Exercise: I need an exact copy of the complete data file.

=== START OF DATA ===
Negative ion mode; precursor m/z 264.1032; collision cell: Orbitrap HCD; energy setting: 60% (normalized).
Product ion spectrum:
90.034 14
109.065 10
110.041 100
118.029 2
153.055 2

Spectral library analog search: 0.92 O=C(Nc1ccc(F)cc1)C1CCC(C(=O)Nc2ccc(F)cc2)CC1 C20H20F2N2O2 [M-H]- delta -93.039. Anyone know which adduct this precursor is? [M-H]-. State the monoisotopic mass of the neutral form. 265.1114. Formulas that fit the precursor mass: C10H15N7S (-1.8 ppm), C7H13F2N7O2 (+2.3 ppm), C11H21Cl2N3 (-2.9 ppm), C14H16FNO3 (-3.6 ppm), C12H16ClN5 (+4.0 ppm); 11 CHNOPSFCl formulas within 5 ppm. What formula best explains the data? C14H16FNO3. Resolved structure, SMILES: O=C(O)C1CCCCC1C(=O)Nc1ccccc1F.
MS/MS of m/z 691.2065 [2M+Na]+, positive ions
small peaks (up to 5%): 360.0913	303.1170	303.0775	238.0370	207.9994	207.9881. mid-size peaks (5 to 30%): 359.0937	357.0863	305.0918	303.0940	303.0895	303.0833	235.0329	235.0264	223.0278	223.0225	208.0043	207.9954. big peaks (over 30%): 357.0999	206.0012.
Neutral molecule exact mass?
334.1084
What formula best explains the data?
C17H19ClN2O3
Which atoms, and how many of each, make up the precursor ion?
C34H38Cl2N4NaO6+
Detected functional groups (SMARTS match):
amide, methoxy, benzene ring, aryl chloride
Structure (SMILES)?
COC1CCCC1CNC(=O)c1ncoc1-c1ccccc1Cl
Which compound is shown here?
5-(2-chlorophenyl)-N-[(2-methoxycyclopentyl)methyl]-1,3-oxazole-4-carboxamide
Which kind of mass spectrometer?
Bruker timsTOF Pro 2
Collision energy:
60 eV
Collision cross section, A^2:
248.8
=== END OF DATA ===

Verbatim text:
Negative ion mode; precursor m/z 264.1032; collision cell: Orbitrap HCD; energy setting: 60% (normalized).
Product ion spectrum:
90.034 14
109.065 10
110.041 100
118.029 2
153.055 2

Spectral library analog search: 0.92 O=C(Nc1ccc(F)cc1)C1CCC(C(=O)Nc2ccc(F)cc2)CC1 C20H20F2N2O2 [M-H]- delta -93.039. Anyone know which adduct this precursor is? [M-H]-. State the monoisotopic mass of the neutral form. 265.1114. Formulas that fit the precursor mass: C10H15N7S (-1.8 ppm), C7H13F2N7O2 (+2.3 ppm), C11H21Cl2N3 (-2.9 ppm), C14H16FNO3 (-3.6 ppm), C12H16ClN5 (+4.0 ppm); 11 CHNOPSFCl formulas within 5 ppm. What formula best explains the data? C14H16FNO3. Resolved structure, SMILES: O=C(O)C1CCCCC1C(=O)Nc1ccccc1F.
MS/MS of m/z 691.2065 [2M+Na]+, positive ions
small peaks (up to 5%): 360.0913	303.1170	303.0775	238.0370	207.9994	207.9881. mid-size peaks (5 to 30%): 359.0937	357.0863	305.0918	303.0940	303.0895	303.0833	235.0329	235.0264	223.0278	223.0225	208.0043	207.9954. big peaks (over 30%): 357.0999	206.0012.
Neutral molecule exact mass?
334.1084
What formula best explains the data?
C17H19ClN2O3
Which atoms, and how many of each, make up the precursor ion?
C34H38Cl2N4NaO6+
Detected functional groups (SMARTS match):
amide, methoxy, benzene ring, aryl chloride
Structure (SMILES)?
COC1CCCC1CNC(=O)c1ncoc1-c1ccccc1Cl
Which compound is shown here?
5-(2-chlorophenyl)-N-[(2-methoxycyclopentyl)methyl]-1,3-oxazole-4-carboxamide
Which kind of mass spectrometer?
Bruker timsTOF Pro 2
Collision energy:
60 eV
Collision cross section, A^2:
248.8